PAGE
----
Fed up with aboriginal people dependent on taxpayer funding, tired of suicide and poverty and drug addiction on reserves — these are the attitudes I expected from Canadians jaded by depressing headlines.
Instead, they are the sentiments I heard repeatedly from the First Nations people stuck living that grim reality. This year, I spent time with band members at high-level meetings, on the land and in homes in remote reserves while working on the HuffPost Canada series Staking Claim.
I learned most Canadians — aboriginal and non-aboriginal — recognize something is not just different, but very wrong on reserves in this country.
But the common ground ends there.
When I first suggested the series that became Staking Claim, I wanted to focus on how building a sustainable on-reserve economy could be the key to the elusive goal of self-sufficiency.
Instead, I learned the key to creating a functioning economy in First Nations communities starts with fixing the broken education system.
More from HuffPost Canada's Staking Claim series:
Few non-aboriginal Canadians have been to communities in the Far North, where three generations of two families might be cramped into one derelict government-owned house. Where schools close because the diesel generator dies, and where a nutritious breakfast costs three times what it would in my hometown, leaving many students too distracted by hunger to pay attention to their teachers. Often teachers are not aboriginal and are flown in for a short-term gig, so there are few role models.
Young people determined to stay in school face the pain of losing classmates to suicide or drug addiction.
These are just some of the overwhelming challenges that stack the odds against students in remote reserves, conditions that are unimaginable for many Canadians.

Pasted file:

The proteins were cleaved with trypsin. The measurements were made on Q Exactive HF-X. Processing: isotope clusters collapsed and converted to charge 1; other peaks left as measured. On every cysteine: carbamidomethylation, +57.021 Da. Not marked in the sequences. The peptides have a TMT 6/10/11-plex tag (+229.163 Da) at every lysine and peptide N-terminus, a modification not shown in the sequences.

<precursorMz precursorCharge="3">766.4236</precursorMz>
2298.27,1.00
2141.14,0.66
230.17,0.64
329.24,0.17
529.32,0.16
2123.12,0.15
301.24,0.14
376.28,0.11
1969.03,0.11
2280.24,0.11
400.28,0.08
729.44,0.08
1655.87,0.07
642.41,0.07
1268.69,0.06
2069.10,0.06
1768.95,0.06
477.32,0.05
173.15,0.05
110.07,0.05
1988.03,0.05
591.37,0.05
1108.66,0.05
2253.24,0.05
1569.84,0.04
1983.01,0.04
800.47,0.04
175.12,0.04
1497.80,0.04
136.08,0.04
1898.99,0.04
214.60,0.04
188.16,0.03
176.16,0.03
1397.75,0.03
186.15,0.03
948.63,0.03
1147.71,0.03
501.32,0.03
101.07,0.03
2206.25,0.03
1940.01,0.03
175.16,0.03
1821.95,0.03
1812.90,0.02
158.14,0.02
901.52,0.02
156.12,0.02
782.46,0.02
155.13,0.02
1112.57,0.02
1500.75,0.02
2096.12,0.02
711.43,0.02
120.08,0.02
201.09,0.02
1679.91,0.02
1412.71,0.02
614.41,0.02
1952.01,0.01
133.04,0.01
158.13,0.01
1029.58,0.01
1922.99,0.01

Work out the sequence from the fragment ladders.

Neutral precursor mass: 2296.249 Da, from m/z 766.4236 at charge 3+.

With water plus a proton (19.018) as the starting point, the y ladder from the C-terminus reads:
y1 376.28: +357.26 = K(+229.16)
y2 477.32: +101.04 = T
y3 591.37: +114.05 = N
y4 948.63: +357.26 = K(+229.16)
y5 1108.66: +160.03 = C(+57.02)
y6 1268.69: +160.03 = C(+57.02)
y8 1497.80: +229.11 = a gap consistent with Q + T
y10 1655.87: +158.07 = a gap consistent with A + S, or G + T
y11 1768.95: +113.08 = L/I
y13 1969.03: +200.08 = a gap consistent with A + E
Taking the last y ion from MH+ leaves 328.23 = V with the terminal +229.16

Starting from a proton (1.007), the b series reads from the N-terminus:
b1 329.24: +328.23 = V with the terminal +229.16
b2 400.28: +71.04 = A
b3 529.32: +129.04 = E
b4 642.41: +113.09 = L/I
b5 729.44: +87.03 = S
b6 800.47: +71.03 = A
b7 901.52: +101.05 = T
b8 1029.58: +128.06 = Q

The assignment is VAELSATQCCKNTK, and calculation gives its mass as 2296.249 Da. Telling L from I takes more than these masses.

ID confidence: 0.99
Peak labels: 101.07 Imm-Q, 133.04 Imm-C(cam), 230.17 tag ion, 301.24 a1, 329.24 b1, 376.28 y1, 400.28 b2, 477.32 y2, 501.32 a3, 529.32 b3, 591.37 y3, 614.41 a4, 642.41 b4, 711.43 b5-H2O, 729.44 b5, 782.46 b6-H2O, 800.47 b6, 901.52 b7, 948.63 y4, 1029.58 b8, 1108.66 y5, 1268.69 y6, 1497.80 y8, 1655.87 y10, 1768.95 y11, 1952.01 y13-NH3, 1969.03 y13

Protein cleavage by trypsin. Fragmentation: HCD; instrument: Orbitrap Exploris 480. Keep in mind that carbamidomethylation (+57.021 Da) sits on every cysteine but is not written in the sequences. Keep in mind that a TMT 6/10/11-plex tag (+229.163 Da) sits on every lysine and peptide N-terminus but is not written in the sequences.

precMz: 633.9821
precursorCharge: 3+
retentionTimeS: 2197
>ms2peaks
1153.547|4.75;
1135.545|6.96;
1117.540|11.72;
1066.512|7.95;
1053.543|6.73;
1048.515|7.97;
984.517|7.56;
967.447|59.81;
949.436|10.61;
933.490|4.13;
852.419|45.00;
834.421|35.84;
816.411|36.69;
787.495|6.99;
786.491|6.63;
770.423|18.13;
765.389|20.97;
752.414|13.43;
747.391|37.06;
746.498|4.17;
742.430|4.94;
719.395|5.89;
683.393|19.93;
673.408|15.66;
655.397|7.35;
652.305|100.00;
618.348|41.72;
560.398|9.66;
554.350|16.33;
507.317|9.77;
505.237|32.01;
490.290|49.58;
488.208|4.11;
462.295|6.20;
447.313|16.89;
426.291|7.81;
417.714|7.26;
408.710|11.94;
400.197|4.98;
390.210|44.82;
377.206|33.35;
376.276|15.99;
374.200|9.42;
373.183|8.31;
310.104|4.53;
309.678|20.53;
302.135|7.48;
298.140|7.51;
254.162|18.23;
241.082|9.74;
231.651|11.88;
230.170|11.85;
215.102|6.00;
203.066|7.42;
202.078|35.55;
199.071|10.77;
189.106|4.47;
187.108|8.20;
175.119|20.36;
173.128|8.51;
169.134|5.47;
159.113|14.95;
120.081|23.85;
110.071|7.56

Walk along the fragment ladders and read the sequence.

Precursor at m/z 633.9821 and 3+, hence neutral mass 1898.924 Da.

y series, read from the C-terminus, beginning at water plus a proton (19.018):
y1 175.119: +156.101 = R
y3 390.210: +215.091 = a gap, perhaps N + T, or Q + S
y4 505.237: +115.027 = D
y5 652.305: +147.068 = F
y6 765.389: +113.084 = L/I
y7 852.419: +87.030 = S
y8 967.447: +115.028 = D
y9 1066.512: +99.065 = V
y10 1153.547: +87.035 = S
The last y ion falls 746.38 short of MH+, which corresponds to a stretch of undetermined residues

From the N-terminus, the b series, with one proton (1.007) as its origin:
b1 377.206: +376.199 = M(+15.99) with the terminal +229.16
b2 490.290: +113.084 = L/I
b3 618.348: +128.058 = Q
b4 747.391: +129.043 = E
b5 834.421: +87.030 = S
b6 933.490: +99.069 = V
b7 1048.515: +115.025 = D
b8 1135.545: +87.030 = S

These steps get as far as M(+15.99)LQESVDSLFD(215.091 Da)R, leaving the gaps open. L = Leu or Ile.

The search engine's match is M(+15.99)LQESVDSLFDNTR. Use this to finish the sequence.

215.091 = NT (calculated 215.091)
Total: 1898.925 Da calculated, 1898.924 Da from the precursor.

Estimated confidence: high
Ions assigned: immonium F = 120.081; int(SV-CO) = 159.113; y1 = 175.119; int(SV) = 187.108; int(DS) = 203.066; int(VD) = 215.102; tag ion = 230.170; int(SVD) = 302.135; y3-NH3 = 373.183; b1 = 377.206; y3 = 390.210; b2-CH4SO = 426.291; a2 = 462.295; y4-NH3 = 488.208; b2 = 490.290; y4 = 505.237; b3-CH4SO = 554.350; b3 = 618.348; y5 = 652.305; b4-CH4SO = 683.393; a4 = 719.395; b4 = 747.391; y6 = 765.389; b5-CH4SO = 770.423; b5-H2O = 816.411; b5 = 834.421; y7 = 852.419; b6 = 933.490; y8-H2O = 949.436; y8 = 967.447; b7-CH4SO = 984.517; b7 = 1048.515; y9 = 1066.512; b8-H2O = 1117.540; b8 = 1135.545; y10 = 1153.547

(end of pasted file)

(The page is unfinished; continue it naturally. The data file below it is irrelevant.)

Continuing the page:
There is a wide gulf between how the federal government funds students on reserves and the spending per student in provincial school systems. Some estimates peg the amount of on-reserve funding at just half what other Canadian students receive.
During my visits to remote northern Ontario aboriginal communities, I met reserve members determined to improve the future for their own children. They want to change the legacy of the misguided residential school system that has created a cycle of poverty, joblessness and depression.
The stories of three particular students have stayed with me as testaments to why young people on reserves deserve better.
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LESSON #1: Many students struggle because they are forced to leave their communities to complete high school. Better funding would allow students to stay at home, where they have support systems.
At 16, Julianne Mequanawap left her eight brothers and sisters behind in Fort Hope, a fly-in community that can’t afford a high school. After she stepped off the plane in Thunder Bay, she was promptly dropped off at a stranger’s home.
Living away from home is scary and lonely, and she had to face new challenges without friends or family. She eventually got kicked out of a Thunder Bay high school.
Now 20, Julianne is in grade 12 at the Matawa Learning Centre, an aboriginal-led alternative education centre. She will be the first one in her family to graduate high school and won the attendance award last year.
Julianne wants to go to college for social work and return to help the youth in her community.
“I want to show them it’s possible, that it’s not too late.”
Renee Wesley cuts cake to celebrate Matawa’s 25th anniversary. She works at the band’s community centre in the summer when she is not in school.
LESSON #2: Better funding to build schools in aboriginal communities would provide opportunity and incentive to strive for something better.
Renee Wesley found salvation in school portables.
At 16, Renee dropped out of high school in Geraldton, a town two hours away from her home on the Long Lake #58 reserve. She had gotten wrapped up in drugs, at first marijuana, then Oxycontin and Percocet. When she was on them she didn’t feel the depression and anxiety that so often plagued her.
Now 26, Renee kicked her drug addiction when the community launched its own suboxone treatment program. She did it for her children and soon decided she wanted more than what her Grade 10 education could offer her.